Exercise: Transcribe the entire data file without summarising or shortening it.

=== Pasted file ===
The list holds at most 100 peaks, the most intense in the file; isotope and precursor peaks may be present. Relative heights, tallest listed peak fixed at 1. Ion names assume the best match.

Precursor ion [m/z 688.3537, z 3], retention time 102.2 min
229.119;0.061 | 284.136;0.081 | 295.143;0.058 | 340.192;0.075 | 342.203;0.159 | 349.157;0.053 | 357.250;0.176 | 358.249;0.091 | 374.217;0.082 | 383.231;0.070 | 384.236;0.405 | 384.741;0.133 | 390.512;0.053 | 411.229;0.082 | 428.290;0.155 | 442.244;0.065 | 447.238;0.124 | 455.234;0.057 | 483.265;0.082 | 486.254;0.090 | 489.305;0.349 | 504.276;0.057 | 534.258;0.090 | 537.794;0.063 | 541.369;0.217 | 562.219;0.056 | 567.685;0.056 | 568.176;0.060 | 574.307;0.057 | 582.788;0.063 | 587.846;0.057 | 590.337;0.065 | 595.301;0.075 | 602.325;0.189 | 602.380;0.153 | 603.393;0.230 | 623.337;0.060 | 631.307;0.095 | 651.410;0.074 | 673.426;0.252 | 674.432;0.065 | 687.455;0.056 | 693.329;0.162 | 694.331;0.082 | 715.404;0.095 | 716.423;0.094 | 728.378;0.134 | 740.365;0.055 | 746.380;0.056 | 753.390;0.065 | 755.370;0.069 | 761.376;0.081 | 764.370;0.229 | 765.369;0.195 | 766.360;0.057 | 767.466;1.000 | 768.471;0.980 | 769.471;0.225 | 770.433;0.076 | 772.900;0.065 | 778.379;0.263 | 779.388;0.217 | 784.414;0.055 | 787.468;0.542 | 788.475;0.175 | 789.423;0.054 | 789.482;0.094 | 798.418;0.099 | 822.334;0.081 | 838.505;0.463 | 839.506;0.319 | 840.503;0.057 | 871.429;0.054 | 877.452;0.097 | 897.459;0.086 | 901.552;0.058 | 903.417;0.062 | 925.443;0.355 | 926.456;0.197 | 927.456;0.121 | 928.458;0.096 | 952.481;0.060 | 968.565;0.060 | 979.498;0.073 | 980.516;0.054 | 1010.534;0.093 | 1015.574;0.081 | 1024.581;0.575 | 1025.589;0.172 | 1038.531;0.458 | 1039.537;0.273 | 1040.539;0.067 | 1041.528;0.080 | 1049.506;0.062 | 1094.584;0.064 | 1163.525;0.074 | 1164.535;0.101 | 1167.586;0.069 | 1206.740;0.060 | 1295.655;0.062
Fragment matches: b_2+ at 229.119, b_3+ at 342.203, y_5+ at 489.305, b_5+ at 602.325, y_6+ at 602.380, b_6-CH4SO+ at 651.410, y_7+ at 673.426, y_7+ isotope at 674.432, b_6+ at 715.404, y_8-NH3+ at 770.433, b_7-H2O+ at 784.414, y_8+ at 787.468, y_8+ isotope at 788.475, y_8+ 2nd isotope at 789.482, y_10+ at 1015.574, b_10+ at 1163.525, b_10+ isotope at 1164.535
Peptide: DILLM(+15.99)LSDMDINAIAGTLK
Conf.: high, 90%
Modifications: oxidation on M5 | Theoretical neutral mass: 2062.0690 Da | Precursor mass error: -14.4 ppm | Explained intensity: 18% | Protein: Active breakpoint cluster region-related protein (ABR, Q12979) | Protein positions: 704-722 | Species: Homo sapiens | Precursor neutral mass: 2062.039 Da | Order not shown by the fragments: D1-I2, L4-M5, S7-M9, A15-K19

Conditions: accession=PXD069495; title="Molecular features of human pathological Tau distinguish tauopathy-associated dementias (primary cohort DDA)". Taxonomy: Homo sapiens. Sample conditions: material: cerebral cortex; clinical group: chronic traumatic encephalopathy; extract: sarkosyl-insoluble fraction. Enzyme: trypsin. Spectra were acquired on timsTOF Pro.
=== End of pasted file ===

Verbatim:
The list holds at most 100 peaks, the most intense in the file; isotope and precursor peaks may be present. Relative heights, tallest listed peak fixed at 1. Ion names assume the best match.

Precursor ion [m/z 688.3537, z 3], retention time 102.2 min
229.119;0.061 | 284.136;0.081 | 295.143;0.058 | 340.192;0.075 | 342.203;0.159 | 349.157;0.053 | 357.250;0.176 | 358.249;0.091 | 374.217;0.082 | 383.231;0.070 | 384.236;0.405 | 384.741;0.133 | 390.512;0.053 | 411.229;0.082 | 428.290;0.155 | 442.244;0.065 | 447.238;0.124 | 455.234;0.057 | 483.265;0.082 | 486.254;0.090 | 489.305;0.349 | 504.276;0.057 | 534.258;0.090 | 537.794;0.063 | 541.369;0.217 | 562.219;0.056 | 567.685;0.056 | 568.176;0.060 | 574.307;0.057 | 582.788;0.063 | 587.846;0.057 | 590.337;0.065 | 595.301;0.075 | 602.325;0.189 | 602.380;0.153 | 603.393;0.230 | 623.337;0.060 | 631.307;0.095 | 651.410;0.074 | 673.426;0.252 | 674.432;0.065 | 687.455;0.056 | 693.329;0.162 | 694.331;0.082 | 715.404;0.095 | 716.423;0.094 | 728.378;0.134 | 740.365;0.055 | 746.380;0.056 | 753.390;0.065 | 755.370;0.069 | 761.376;0.081 | 764.370;0.229 | 765.369;0.195 | 766.360;0.057 | 767.466;1.000 | 768.471;0.980 | 769.471;0.225 | 770.433;0.076 | 772.900;0.065 | 778.379;0.263 | 779.388;0.217 | 784.414;0.055 | 787.468;0.542 | 788.475;0.175 | 789.423;0.054 | 789.482;0.094 | 798.418;0.099 | 822.334;0.081 | 838.505;0.463 | 839.506;0.319 | 840.503;0.057 | 871.429;0.054 | 877.452;0.097 | 897.459;0.086 | 901.552;0.058 | 903.417;0.062 | 925.443;0.355 | 926.456;0.197 | 927.456;0.121 | 928.458;0.096 | 952.481;0.060 | 968.565;0.060 | 979.498;0.073 | 980.516;0.054 | 1010.534;0.093 | 1015.574;0.081 | 1024.581;0.575 | 1025.589;0.172 | 1038.531;0.458 | 1039.537;0.273 | 1040.539;0.067 | 1041.528;0.080 | 1049.506;0.062 | 1094.584;0.064 | 1163.525;0.074 | 1164.535;0.101 | 1167.586;0.069 | 1206.740;0.060 | 1295.655;0.062
Fragment matches: b_2+ at 229.119, b_3+ at 342.203, y_5+ at 489.305, b_5+ at 602.325, y_6+ at 602.380, b_6-CH4SO+ at 651.410, y_7+ at 673.426, y_7+ isotope at 674.432, b_6+ at 715.404, y_8-NH3+ at 770.433, b_7-H2O+ at 784.414, y_8+ at 787.468, y_8+ isotope at 788.475, y_8+ 2nd isotope at 789.482, y_10+ at 1015.574, b_10+ at 1163.525, b_10+ isotope at 1164.535
Peptide: DILLM(+15.99)LSDMDINAIAGTLK
Conf.: high, 90%
Modifications: oxidation on M5 | Theoretical neutral mass: 2062.0690 Da | Precursor mass error: -14.4 ppm | Explained intensity: 18% | Protein: Active breakpoint cluster region-related protein (ABR, Q12979) | Protein positions: 704-722 | Species: Homo sapiens | Precursor neutral mass: 2062.039 Da | Order not shown by the fragments: D1-I2, L4-M5, S7-M9, A15-K19

Conditions: accession=PXD069495; title="Molecular features of human pathological Tau distinguish tauopathy-associated dementias (primary cohort DDA)". Taxonomy: Homo sapiens. Sample conditions: material: cerebral cortex; clinical group: chronic traumatic encephalopathy; extract: sarkosyl-insoluble fraction. Enzyme: trypsin. Spectra were acquired on timsTOF Pro.